Column: F1 bosses say Andretti snub isn't personal even though it feels like and looks like a grudge

Andretti Global is so committed to joining Formula One that it spent millions of dollars building a car to test this week at a wind tunnel in Germany.

Waste of money?

“We had to roll the dice," shrugged Michael Andretti, who shared photographs with The Associated Press of the F1 test car built to 2023 regulations.

Michael Andretti and top Andretti Global executives spent last weekend at the U.S. Grand Prix in Texas trying to drum up interest for their bid to join the F1 grid in 2025. Andretti hoped to come face-to-face with Stefano Domenicali, because an ambush seemed to be his only chance of engaging the F1 president in conversation.

Just days earlier, 1978 F1 champion Mario Andretti — Michael's dad — helped honor Domenicali at the National Italian American Foundation. Michael sent a congratulatory text to Domenicali that Andretti said went unanswered. In fact, Domenicali, Formula One Management and Liberty Media Corp. have pretty much ghosted Andretti since the FIA last month approved Andretti's bid to expand the F1 grid for an 11th team.

The next step is for F1 to approve the application, and the only formal response to the FIA approval was F1's declaration to “now conduct our own assessment of the merits of the (Andretti) application.”

Andretti and partner General Motors need to know, like, yesterday if they will be racing in F1 to be ready for the 2025 season opener. F1 knows this, and the longer the series ignores Andretti, another year goes by without one of the most famous names in motorsports on the grid. Michael Andretti's 13 races in a failed 1993 season was the last time an Andretti competed in F1.

Now he wants back in — to represent the United States as an American team with an American driver — and is beginning to take the pushback personally. The teams that have publicly objected to expanding from 20 cars to 22 have cited dilution of prize money as their reasons for resistance.

But the list of reasons against adding another team has grown to include a lack of room to accommodate newcomers in many paddocks, dubiousness over a new team's ability to compete and unfairness to the teams that have spent billions on F1.

Mohammed Ben Sulayem, in his second season as president of the FIA, opened the “expressions of interest” process that allowed outside parties to apply to join F1 and he has championed the Andretti/General Motors bid. Ben Sulaym said he believes excluding General Motors — especially at a time F1 has expanded to three races in the United States — is stupid.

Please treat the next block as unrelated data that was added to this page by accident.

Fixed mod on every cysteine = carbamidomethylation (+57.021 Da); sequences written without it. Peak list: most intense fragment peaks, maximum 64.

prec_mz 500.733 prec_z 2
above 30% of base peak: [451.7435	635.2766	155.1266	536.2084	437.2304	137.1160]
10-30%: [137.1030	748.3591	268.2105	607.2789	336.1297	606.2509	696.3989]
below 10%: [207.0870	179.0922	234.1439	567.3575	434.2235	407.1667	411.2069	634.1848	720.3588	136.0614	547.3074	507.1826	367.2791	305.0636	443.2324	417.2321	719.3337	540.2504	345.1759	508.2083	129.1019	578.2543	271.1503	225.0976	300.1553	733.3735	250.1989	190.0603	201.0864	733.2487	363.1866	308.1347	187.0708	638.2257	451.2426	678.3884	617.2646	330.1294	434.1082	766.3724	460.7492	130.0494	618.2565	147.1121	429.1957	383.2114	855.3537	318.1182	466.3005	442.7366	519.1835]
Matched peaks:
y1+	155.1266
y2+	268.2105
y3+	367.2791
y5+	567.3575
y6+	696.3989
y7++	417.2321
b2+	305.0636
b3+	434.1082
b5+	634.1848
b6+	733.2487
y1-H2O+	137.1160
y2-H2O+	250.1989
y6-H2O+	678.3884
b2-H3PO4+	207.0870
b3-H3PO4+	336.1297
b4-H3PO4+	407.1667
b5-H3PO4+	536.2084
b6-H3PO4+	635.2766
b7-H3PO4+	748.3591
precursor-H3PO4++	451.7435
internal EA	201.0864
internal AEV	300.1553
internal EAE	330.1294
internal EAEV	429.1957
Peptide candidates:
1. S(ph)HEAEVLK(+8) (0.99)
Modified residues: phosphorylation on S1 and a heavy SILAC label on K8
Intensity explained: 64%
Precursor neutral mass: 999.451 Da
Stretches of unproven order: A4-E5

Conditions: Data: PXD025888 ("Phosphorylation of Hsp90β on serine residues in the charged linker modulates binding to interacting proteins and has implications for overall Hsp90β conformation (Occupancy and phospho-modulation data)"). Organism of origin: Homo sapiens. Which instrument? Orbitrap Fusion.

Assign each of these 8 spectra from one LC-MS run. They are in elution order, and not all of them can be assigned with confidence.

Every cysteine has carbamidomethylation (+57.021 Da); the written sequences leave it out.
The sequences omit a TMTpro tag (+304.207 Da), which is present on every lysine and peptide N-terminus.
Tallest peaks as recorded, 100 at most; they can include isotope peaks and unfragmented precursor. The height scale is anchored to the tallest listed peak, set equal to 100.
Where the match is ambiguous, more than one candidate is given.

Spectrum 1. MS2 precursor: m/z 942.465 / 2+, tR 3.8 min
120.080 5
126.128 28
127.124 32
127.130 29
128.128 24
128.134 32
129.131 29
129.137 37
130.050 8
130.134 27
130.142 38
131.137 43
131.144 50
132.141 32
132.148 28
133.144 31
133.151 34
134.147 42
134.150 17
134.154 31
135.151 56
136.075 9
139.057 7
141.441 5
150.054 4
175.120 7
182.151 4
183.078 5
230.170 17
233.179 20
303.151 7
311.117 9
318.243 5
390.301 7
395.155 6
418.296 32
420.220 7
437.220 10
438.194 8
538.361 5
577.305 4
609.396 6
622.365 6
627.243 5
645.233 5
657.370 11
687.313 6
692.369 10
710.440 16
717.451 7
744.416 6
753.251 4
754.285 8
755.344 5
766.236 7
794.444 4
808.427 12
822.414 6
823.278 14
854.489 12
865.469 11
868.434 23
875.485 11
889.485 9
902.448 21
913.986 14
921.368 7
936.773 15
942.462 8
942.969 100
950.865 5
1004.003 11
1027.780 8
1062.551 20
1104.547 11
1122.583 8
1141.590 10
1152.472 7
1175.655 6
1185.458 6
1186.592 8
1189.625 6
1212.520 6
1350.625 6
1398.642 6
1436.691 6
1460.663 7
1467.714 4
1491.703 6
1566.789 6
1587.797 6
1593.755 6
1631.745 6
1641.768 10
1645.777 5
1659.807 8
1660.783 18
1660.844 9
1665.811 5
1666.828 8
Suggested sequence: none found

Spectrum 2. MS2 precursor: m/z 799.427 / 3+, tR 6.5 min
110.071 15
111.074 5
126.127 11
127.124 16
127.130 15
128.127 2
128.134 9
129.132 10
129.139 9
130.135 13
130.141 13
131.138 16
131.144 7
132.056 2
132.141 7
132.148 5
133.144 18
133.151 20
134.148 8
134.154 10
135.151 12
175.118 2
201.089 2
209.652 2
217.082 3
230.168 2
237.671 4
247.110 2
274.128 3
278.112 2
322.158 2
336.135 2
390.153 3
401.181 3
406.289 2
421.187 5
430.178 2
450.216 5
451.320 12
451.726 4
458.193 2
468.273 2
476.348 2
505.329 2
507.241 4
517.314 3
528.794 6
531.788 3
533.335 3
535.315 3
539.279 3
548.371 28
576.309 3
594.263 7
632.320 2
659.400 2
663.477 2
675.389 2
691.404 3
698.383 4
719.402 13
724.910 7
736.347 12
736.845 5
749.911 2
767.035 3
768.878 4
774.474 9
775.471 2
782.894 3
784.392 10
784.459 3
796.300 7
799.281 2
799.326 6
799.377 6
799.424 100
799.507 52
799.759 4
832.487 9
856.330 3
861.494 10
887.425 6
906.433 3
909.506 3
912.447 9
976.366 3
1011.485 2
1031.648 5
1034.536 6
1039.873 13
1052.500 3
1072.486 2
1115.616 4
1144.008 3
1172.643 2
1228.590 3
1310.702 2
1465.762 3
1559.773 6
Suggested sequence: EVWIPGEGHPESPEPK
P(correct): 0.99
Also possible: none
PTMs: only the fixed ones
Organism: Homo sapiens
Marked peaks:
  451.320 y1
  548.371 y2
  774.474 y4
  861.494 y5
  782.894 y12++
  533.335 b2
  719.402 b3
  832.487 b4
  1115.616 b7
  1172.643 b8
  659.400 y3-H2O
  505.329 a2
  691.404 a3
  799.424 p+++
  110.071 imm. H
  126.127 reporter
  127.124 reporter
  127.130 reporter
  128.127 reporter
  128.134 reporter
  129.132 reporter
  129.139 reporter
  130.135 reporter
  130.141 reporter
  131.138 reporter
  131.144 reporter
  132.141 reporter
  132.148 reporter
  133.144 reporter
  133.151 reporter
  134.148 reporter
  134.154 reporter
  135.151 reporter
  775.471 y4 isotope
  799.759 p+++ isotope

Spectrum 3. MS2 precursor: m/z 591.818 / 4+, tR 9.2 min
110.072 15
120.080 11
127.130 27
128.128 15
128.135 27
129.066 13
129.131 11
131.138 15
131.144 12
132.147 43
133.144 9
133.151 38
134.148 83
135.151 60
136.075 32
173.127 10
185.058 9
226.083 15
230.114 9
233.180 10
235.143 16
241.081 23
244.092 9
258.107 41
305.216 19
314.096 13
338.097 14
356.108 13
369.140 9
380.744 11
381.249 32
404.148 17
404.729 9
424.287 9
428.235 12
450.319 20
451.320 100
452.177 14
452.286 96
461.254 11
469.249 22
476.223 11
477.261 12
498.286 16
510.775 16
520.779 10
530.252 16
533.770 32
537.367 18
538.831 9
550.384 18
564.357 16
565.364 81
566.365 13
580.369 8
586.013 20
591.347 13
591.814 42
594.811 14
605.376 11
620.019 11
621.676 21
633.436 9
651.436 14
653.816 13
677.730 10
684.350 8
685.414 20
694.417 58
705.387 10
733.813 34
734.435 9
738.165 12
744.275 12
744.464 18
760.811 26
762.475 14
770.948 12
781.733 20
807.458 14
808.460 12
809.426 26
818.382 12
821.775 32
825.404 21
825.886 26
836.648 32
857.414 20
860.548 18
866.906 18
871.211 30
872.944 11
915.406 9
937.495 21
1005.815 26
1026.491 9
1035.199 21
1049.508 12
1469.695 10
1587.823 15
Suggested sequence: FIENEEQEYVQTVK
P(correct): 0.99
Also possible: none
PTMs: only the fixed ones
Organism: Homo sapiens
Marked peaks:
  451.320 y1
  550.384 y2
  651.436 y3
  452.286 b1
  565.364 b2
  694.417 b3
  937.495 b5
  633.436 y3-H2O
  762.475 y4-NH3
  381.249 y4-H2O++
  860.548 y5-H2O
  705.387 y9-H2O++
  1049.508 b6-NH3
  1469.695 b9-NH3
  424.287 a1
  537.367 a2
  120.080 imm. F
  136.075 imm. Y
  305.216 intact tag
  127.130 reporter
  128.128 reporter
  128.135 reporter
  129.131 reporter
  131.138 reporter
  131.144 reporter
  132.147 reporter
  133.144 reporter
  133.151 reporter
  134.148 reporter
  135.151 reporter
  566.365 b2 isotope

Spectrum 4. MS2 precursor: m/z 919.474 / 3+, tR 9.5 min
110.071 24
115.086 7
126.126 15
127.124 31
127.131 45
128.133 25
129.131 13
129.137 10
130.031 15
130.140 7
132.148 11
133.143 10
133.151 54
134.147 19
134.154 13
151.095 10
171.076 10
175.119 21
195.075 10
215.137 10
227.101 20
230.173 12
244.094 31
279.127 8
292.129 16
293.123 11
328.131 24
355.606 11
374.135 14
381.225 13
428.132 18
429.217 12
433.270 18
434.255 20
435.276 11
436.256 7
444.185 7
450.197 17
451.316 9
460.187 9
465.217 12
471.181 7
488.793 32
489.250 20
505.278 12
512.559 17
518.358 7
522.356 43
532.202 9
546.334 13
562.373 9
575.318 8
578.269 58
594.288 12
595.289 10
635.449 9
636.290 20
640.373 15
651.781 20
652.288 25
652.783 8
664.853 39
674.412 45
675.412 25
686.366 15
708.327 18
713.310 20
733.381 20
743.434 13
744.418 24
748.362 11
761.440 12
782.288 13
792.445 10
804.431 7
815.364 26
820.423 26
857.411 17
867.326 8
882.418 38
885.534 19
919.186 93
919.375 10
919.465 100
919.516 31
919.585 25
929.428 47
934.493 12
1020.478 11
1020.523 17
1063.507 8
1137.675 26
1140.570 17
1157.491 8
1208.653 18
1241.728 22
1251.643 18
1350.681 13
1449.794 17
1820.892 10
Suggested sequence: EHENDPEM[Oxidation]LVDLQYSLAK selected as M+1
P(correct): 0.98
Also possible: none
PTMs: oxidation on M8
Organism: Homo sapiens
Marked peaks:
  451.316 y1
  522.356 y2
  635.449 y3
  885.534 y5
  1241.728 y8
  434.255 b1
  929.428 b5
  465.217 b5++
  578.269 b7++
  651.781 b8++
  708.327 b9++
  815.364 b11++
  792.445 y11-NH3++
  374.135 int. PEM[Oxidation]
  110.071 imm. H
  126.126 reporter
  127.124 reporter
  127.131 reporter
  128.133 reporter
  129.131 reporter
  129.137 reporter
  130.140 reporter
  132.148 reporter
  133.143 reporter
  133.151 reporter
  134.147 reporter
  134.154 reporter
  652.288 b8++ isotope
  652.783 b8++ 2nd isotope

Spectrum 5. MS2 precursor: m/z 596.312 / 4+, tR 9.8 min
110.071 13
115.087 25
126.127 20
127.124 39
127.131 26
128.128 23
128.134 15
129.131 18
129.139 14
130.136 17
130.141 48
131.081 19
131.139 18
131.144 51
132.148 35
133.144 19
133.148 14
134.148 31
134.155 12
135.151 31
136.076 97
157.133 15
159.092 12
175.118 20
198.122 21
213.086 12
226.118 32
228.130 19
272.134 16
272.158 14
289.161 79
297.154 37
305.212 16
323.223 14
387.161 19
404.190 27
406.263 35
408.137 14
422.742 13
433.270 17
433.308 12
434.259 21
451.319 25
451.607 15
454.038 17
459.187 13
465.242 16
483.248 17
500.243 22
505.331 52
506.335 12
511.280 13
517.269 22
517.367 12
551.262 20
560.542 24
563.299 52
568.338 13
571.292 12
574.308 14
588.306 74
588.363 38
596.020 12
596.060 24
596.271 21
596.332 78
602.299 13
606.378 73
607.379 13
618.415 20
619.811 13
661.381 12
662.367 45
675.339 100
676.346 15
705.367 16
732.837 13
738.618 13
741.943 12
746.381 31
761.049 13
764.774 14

He approved the Andretti application from a pile that started with seven interested parties. Told that Andretti thinks the resistance from the F1 and the teams is actually personal, Ben Sulayem agreed. But felt the issue is green and white.

“It's about the money. It's only about the money,” Ben Sulayem insisted to AP. “That's what's personal. They don't want to share the money.”

Andretti thinks it's a grudge and wants to knows what he has done wrong so he can fix it. The 10 current teams have no say in Andretti's fate, but he knows the long history of backroom politics that often plays a role in F1 decisions.

The AP asked four teams if they have a grudge against Andretti. Zak Brown of McLaren does business with Andretti and hosted the Andretti group at McLaren all weekend, so his feelings are clear. Aston Martin boss Mike Krack worked for Andretti in Formula E and is also pro-Andretti.

It got trickier with Mercedes boss Toto Wolff and Gunther Steiner, the principal at Haas, which considers itself the only American team (it is owned by California businessman Gene Haas).

“I don’t know him,” said Wolff. “I mean, he’s one of the great names of the sport. And I think Andretti, as a racing team, has been doing well in the United States. There’s no grudge. If you haven’t really met someone, you can’t have a personal grudge.”

Andretti said he's met Wolff. At last year's Miami Grand Prix, when Andretti went team-to-team seeking support, it was Mario Andretti who spent nearly an hour inside Mercedes hospitality with Wolff.

Steiner copped to knowing Andretti, “but not very well."

“It’s nothing personal,” said Steiner.

F1 and Liberty are heavily chasing the American market and its glamorous Las Vegas Grand Prix next month is the showcase of this year's 23-race schedule. The most hyped event in years is part of what Liberty and F1 insist is an aggressive push to grab a foothold in the lucrative U.S. sports landscape.

But this drawn-out saga with Andretti flies in the face of any American commitment. F1 and Liberty publicly treat his application as scrap paper, giving it little to no recognition.

Andretti can make a case that keeping him out of F1 is indeed personal: Three different people with direct knowledge of the conversations confirmed to AP that F1 asked General Motors if it would partner with someone other than Andretti.

For now, Andretti is focused on that car testing in Germany and his state-of-the-art shop underway in Indiana. (He doesn't have a Super License to get Colton Herta on the grid, but that's an entirely different topic.)

Andretti is clearly serious about F1 and the FIA found no legal reason to deny his bid to bring GM to the series.

But F1 doesn't seem to want him, and by excluding him, F1 is coming off as club racing. Not a series that showcases the greatest innovations in motorsports but a series for those invited to compete and be part of the club.

It might just be an argument Andretti needs to have decided in a court of law.


AP auto racing: